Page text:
Below is the plot for the midcourse burn at the ascending node. This burn adjusted the plane of the Fido's orbit and adjusted in the prograde/radial directions to get an encounter with Eve. The burn required 366 m/s of delta V, which burned another 17.5% of the fuel in the rear tank in just over 3 minutes. And here's where I ran into problems again. After the midcourse burn, I was not able to get another maneuver node to show up by clicking on the Fido's orbit. And I needed to make adjustments because the encounter perihelion was way too large. Damn annoying bug. Trying to do the adjustments with RCS was not working because the ASAS was constantly firing the RCS whenever SAS was turned on. Annoying. So I just experimented by pointing the ship prograde, retrograde, and at various right angles and doing test burns with the nukes to see if that was the right direction to lower the periapsis. Eventually I got the periapsis down to 69 km, but I obviously wasn't going to be able to tweak my incoming path easily because I couldn't get any maneuver nodes to show up.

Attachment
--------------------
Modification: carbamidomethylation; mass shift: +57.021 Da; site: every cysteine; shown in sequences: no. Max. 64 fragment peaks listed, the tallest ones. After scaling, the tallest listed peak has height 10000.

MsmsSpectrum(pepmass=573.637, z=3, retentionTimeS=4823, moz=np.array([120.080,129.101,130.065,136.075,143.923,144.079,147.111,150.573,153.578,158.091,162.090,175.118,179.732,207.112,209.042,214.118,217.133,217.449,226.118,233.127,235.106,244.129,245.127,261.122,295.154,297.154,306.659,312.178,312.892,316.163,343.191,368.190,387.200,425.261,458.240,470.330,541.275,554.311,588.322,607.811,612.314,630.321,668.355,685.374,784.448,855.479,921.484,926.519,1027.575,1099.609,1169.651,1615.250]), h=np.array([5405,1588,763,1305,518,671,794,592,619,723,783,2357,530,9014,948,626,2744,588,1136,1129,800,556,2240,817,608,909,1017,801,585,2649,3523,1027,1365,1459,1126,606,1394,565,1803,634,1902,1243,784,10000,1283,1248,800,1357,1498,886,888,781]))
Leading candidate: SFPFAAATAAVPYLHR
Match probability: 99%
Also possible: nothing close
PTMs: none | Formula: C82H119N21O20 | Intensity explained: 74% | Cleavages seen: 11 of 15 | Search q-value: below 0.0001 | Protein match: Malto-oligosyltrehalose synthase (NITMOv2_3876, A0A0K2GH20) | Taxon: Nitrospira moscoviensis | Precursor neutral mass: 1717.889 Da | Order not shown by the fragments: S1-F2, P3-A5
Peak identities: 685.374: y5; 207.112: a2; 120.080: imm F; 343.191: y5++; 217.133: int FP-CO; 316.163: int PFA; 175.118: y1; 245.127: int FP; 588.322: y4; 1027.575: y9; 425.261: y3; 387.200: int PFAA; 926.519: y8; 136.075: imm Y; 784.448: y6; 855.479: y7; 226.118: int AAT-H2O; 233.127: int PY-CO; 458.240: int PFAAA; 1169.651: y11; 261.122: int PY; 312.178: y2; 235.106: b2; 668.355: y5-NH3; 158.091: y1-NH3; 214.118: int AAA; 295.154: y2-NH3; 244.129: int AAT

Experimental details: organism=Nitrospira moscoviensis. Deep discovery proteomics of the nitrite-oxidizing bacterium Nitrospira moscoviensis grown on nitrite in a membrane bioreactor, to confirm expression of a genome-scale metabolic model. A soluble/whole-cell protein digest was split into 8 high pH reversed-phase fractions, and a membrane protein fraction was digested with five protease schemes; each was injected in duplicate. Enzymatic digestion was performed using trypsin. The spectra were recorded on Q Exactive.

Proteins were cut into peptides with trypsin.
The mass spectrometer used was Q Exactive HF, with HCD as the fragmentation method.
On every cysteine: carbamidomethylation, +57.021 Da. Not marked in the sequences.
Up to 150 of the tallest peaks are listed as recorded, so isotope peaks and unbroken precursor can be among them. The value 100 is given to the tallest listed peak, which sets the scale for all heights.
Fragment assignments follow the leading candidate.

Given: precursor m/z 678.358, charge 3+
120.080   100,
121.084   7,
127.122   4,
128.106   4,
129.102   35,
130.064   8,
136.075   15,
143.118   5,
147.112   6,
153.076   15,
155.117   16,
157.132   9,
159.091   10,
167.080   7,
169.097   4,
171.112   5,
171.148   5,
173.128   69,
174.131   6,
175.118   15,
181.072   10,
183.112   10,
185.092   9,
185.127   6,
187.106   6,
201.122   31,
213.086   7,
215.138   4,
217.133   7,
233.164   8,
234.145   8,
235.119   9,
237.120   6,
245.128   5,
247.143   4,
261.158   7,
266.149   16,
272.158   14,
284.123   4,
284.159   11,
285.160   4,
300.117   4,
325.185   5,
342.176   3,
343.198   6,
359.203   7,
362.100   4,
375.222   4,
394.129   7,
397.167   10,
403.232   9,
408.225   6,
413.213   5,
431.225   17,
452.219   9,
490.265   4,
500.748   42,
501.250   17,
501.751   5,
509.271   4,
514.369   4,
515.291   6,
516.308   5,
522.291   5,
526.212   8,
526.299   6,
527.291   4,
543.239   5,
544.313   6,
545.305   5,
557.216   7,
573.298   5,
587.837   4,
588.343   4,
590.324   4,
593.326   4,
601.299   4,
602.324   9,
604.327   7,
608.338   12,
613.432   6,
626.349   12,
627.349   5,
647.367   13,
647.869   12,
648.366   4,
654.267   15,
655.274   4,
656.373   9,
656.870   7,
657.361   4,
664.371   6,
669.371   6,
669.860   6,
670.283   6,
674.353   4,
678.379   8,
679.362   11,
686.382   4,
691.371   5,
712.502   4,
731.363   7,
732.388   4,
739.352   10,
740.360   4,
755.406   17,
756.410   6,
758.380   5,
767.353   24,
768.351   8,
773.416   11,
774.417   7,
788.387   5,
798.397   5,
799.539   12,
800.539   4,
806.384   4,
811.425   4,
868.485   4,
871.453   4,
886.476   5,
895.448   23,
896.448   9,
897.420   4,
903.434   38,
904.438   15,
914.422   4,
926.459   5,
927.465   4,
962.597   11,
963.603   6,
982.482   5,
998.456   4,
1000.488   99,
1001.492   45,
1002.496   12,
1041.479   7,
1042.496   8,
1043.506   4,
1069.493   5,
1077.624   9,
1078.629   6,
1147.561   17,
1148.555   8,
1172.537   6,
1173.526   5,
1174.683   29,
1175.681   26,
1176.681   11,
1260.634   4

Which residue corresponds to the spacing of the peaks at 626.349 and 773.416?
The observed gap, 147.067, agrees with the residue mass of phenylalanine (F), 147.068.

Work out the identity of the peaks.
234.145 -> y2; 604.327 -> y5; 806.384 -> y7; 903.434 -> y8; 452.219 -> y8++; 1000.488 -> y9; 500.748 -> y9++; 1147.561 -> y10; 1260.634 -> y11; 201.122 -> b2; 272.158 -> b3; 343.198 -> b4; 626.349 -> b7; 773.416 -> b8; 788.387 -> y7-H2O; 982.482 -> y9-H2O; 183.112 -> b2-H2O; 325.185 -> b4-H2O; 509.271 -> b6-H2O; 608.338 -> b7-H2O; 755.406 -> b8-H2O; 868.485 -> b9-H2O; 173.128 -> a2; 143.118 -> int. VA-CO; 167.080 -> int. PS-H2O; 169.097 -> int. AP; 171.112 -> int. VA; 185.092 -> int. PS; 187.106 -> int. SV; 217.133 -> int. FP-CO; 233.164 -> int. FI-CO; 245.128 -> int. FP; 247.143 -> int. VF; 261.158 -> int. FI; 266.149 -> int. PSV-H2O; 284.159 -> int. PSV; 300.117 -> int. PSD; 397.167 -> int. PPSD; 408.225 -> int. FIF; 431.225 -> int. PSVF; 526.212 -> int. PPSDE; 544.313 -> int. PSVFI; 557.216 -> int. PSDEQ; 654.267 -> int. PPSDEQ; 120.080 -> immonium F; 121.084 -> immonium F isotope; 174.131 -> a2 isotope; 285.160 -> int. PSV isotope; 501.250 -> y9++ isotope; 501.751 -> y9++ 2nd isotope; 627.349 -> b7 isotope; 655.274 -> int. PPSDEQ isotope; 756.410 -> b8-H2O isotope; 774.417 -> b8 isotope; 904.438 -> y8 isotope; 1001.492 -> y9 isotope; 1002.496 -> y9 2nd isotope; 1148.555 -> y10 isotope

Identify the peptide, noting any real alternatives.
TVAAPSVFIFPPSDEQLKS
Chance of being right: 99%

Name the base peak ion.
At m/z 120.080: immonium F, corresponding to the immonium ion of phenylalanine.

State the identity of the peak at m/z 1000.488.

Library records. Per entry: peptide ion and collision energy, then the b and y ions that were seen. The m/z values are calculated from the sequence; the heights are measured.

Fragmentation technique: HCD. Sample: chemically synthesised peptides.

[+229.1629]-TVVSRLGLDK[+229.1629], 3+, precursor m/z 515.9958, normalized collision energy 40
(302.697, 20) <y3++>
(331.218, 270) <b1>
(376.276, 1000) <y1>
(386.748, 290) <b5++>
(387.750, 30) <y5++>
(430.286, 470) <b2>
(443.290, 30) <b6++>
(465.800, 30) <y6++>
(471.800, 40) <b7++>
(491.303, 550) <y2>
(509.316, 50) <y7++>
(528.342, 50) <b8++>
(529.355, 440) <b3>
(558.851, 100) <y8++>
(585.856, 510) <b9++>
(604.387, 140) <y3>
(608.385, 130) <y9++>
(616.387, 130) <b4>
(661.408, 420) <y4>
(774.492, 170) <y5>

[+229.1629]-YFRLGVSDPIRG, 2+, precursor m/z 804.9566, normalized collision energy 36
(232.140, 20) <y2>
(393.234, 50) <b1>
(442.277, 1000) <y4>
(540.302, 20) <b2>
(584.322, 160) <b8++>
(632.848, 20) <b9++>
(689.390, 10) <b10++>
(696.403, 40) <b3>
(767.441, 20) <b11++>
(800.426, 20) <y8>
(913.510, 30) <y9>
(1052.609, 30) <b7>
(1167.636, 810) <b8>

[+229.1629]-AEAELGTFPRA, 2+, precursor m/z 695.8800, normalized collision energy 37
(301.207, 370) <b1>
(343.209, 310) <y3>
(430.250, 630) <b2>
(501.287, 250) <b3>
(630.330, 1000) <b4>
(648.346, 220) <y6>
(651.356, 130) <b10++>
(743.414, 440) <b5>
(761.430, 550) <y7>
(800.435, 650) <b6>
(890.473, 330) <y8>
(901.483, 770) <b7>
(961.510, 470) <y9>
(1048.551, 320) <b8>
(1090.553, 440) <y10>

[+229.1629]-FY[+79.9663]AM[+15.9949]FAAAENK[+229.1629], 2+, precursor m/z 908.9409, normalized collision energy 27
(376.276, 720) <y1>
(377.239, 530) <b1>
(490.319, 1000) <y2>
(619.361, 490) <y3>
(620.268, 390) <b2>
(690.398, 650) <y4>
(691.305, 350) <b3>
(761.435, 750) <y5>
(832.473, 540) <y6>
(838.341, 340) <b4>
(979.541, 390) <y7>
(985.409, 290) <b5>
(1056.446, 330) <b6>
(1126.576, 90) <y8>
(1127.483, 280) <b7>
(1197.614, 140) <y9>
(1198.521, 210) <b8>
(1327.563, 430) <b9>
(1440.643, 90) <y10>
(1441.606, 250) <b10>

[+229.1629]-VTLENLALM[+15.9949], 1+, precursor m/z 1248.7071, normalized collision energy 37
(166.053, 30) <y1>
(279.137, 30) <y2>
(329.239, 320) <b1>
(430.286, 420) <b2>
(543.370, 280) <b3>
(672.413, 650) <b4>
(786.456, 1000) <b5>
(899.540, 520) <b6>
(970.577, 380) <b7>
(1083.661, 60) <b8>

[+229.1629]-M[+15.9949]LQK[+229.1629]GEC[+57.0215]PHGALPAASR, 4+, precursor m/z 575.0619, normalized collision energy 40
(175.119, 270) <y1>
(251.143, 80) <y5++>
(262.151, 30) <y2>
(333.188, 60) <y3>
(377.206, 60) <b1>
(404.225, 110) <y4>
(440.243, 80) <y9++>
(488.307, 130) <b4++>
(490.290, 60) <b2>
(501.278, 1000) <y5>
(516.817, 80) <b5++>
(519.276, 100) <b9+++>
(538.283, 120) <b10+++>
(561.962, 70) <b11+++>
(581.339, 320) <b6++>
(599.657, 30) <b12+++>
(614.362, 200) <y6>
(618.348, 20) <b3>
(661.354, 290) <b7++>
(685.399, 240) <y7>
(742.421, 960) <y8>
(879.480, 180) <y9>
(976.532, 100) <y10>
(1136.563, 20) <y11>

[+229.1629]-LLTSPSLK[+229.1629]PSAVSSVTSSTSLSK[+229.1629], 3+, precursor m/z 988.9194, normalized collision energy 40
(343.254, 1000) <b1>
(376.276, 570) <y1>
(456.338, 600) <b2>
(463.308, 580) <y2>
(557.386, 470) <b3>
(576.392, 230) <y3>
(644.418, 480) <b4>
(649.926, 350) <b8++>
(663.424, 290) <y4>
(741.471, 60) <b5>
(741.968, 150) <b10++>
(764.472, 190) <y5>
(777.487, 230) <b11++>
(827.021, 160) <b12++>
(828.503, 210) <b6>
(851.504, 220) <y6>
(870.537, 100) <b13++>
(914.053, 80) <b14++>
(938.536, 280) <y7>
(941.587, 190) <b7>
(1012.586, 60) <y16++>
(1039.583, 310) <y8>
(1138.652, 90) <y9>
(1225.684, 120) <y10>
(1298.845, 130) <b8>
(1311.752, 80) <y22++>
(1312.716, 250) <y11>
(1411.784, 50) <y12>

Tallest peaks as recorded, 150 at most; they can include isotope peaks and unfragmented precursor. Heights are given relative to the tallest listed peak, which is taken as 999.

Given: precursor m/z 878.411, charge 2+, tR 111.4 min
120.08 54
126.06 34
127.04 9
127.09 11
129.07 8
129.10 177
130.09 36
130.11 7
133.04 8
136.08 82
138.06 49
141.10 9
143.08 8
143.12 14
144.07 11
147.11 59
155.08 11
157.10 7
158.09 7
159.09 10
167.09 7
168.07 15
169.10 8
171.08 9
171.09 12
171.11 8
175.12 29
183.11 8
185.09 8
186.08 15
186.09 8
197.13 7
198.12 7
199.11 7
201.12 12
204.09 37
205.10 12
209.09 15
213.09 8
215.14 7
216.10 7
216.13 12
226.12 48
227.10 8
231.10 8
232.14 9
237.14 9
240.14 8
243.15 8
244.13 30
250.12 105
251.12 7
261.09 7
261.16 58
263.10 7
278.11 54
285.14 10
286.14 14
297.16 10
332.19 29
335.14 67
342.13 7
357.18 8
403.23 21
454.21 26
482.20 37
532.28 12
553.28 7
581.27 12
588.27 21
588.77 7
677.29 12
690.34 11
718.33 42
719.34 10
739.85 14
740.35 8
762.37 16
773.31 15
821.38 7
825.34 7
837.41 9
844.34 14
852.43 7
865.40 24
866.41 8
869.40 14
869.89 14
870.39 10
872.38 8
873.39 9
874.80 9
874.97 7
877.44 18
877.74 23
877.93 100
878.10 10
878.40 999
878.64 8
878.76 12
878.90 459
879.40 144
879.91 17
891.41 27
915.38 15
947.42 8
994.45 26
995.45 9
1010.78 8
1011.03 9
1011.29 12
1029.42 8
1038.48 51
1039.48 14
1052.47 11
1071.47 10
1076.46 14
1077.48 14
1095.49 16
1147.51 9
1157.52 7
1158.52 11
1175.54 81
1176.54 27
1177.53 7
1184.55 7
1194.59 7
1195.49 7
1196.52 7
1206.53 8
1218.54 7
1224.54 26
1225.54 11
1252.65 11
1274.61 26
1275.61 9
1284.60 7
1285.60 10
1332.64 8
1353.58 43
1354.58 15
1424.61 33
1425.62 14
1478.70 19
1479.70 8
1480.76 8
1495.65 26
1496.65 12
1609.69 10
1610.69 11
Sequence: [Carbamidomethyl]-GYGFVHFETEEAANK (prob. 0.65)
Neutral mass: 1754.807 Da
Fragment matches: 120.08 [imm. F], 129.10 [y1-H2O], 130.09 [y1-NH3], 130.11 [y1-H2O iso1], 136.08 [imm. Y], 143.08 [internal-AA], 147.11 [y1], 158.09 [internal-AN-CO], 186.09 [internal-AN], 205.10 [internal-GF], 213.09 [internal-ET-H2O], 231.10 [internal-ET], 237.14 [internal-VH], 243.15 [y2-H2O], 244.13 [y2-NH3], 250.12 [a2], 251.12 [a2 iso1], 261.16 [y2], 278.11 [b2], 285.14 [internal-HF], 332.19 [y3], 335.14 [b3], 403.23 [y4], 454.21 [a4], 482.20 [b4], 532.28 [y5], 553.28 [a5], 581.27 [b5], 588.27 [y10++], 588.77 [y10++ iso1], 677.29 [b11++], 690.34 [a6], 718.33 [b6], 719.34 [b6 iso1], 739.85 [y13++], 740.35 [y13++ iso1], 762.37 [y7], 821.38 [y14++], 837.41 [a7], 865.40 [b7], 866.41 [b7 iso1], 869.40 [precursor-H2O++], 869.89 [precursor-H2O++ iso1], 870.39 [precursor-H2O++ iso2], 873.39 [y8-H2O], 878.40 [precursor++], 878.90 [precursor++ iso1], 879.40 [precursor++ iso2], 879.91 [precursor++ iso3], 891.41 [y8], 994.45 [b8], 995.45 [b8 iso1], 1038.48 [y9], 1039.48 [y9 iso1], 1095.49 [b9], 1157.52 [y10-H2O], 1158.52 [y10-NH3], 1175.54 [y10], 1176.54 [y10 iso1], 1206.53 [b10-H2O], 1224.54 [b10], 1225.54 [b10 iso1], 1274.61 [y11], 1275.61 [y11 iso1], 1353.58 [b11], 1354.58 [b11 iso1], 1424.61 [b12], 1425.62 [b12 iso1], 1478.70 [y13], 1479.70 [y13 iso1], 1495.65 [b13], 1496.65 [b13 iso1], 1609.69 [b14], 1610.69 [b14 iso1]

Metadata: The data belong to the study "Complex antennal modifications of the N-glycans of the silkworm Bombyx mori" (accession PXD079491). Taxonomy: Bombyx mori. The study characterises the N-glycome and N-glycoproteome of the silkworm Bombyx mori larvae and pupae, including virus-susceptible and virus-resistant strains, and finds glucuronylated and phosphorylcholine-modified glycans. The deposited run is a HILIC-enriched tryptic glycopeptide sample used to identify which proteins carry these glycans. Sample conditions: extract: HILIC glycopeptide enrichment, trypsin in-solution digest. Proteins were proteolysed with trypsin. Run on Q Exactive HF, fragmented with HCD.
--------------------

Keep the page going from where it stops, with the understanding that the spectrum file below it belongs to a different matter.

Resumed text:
So I waited until I entered Eve's S.O.I. before refining my encounter. I sneaked across the S.O.I. boundary like a thief in the night, traveling at a stealthy 1x time warp, and the 69 km periapsis held...but it turned out that it would be a retrograde orbit, so I had to do some more burns to shift that to a prograde orbit within two degrees of equatorial. That used up another 10% of the fuel in the rear tank, leaving the transfer stage with about 12.5% of its rear tank of fuel.